Cloud 66

SSH to your server

Connect directly to your servers for full control

Contents

We provide two different ways for you to SSH to your server - an automated way with the Cloud 66 toolbelt, or the manual way.

Cloud 66 toolbelt

You can use the Cloud 66 toolbelt to easily SSH to your servers. Once initialized, the following command can be used:

Full

cx ssh [--gateway-key <The path to the key of gateway server>] [-s <stack>] <server name>|<server ip>|<server role>

Example

cx ssh -s "My Awesome App" web
cx ssh --gateway-key ~/.ssh/bastion_key  -s "My Awesome App" Lion -e production

See toolbelt shortcuts, for information on how you can make this even easier.

Manual shell access

You can always have terminal access to your servers from your own server - just follow the steps below if you’re on a Linux-based operating system.

  1. Port 22 (SSH) is closed to outside traffic by default - so you need to add a firewall rule to your stack to access it.
  2. Once the port is open, you can find your username and SSH key by visiting the server page for the specific server you would like to login to. The SSH key download link is located in the right sidebar of your server page.
  3. Change the access rights to the downloaded key to 0600:
  4. $ chmod 0600 /Users/xxx/Downloads/key.pem
    
  5. You can now connect to your server with the following command:
  6. $ ssh user_name@ip_address -i /Users/xxx/Downloads/key.pem
    

Troubleshooting

  1. Update your toolbelt version
  2. Toolbelt updates are normally applied automatically in the background, but in some cases these may not work. If so, you may need to update the toolbelt manually.

  3. Toolbelt SSH asking for password
  4. If your toolbelt SSH connection is asking for a password, there may be an issue with the local SSH key cache on your computer. To remove this cache, run the following commands:
    mkdir ~/.ssh/old_cx
    mv ~/.ssh/cx_* ~/.ssh/old_cx
    
    This moves the cached SSH keys to a temporary folder, so that they are downloaded again.

  5. Toolbelt exits command
  6. If the toolbelt SSH connection exits while running, it helps to check the output log from the command. To see this, simply prepend CXDEBUG=1 to your command. For example, you can run:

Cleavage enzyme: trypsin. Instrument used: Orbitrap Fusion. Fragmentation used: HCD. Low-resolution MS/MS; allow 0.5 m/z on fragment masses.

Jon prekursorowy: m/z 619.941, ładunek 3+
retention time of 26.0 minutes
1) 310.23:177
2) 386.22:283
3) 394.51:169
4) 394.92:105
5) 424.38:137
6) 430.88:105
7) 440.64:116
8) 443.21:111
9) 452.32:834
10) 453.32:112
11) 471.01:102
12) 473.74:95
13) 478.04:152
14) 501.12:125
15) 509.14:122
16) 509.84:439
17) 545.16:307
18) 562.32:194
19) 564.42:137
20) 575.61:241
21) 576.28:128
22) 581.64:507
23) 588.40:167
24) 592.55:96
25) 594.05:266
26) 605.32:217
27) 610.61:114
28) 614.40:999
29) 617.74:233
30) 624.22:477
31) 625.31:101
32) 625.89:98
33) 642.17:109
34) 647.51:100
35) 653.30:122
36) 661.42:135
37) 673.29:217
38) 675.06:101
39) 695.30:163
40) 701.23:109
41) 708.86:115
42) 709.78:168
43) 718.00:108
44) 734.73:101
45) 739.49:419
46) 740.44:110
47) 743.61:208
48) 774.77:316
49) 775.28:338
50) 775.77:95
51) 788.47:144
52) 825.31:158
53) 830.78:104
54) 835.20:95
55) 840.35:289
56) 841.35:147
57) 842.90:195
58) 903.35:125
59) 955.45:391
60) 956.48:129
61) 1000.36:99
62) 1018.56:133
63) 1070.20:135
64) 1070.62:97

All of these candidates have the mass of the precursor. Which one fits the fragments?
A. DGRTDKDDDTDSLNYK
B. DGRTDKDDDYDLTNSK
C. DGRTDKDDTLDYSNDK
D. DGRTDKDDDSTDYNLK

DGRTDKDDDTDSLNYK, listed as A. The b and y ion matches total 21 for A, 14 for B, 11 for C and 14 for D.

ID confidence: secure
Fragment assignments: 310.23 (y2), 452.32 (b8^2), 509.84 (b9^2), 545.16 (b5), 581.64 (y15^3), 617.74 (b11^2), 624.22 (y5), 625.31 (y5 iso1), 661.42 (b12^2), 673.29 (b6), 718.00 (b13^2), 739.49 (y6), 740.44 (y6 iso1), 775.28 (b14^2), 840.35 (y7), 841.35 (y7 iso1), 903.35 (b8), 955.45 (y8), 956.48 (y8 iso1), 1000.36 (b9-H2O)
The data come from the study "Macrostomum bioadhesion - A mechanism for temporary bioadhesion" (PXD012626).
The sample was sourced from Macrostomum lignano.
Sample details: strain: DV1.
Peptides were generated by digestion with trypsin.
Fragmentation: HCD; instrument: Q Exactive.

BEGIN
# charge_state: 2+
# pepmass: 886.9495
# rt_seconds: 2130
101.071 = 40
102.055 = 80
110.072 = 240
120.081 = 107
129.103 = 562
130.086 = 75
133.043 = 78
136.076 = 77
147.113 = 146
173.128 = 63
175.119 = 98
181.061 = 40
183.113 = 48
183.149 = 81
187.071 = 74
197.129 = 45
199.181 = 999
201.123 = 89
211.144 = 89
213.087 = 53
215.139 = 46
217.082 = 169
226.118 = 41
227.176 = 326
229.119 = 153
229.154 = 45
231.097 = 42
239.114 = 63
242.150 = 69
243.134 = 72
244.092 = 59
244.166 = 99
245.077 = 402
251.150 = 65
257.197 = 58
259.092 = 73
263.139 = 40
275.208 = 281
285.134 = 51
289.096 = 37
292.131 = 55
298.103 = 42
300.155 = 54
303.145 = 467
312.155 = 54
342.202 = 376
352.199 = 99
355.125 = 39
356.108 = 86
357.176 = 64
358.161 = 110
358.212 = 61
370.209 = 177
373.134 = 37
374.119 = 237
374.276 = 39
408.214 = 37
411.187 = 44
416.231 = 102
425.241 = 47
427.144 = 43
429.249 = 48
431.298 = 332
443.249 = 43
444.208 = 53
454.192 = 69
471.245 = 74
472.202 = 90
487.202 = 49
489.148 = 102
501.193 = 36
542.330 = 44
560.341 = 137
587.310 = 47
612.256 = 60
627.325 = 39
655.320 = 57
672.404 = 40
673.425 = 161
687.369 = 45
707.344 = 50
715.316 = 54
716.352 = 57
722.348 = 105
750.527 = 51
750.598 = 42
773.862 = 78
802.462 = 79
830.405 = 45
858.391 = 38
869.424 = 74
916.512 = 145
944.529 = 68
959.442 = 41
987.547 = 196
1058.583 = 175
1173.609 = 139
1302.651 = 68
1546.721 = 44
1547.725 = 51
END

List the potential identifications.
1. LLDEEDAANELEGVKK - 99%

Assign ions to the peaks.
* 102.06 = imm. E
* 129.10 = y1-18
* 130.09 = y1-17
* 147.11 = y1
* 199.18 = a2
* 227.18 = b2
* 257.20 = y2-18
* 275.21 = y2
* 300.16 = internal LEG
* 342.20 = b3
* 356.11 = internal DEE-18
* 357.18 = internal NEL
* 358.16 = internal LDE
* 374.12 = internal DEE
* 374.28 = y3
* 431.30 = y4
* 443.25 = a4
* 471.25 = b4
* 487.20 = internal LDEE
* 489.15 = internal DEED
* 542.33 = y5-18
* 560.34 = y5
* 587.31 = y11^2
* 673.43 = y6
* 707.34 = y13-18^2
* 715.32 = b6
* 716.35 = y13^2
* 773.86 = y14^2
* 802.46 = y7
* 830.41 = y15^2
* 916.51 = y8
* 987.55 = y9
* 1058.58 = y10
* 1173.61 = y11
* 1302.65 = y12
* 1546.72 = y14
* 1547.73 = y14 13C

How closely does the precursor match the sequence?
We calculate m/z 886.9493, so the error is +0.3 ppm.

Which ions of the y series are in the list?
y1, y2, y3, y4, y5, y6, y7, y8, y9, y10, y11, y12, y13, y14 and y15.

CXDEBUG=1 cx ssh -s "My Awesome App" web
    
    This will show at which point the command fails, and if you run this manually, you should see more error details.

  7. Toolbelt exit status 255
  8. You may see this output from the bottom of the previous command:
    Running Command /usr/bin/ssh with ([<username>@<ip_address> -i /Users/<username>/.ssh/cx_<id&tt;_pkey -o UserKnownHostsFile=/dev/null -o CheckHostIP=no -o StrictHostKeyChecking=no -o LogLevel=QUIET -o IdentitiesOnly=yes -A -p 22])
    2015/04/23 17:41:12 error: exit status 255
    
    In this case, there has likely been an issue running the SSH command, though no logs are output from it (given the LogLevel=QUIET directive). We'll want to run that command directly (and switch the LogLevel to VERBOSE):
    ssh <username>@<ip_address> -i /Users/<username>/.ssh/cx_<id>_pkey -o UserKnownHostsFile=/dev/null -o CheckHostIP=no -o StrictHostKeyChecking=no -o LogLevel=VERBOSE -o IdentitiesOnly=yes -A -p 22
    
    The output from that command should help you understand what the root cause of the issue is.

  9. SSH timeout
  10. SSH connection time-outs typically happen when the firewall connection isn't open. The toolbelt opens the firewall to your current IP address automatically, but your external IP address may change between this request and the actual connection. To verify this, try the manual connection method and see if you can connect.